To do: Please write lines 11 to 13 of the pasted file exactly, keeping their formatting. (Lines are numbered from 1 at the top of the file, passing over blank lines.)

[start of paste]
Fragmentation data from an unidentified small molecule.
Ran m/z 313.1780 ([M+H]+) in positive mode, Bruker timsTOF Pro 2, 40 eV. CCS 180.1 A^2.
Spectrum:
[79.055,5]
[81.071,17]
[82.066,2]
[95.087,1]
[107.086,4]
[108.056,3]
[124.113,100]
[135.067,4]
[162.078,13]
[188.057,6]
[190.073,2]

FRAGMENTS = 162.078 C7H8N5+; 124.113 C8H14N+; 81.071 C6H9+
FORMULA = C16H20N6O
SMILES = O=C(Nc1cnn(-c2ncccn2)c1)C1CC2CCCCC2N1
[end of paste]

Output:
[135.067,4]
[162.078,13]
[188.057,6]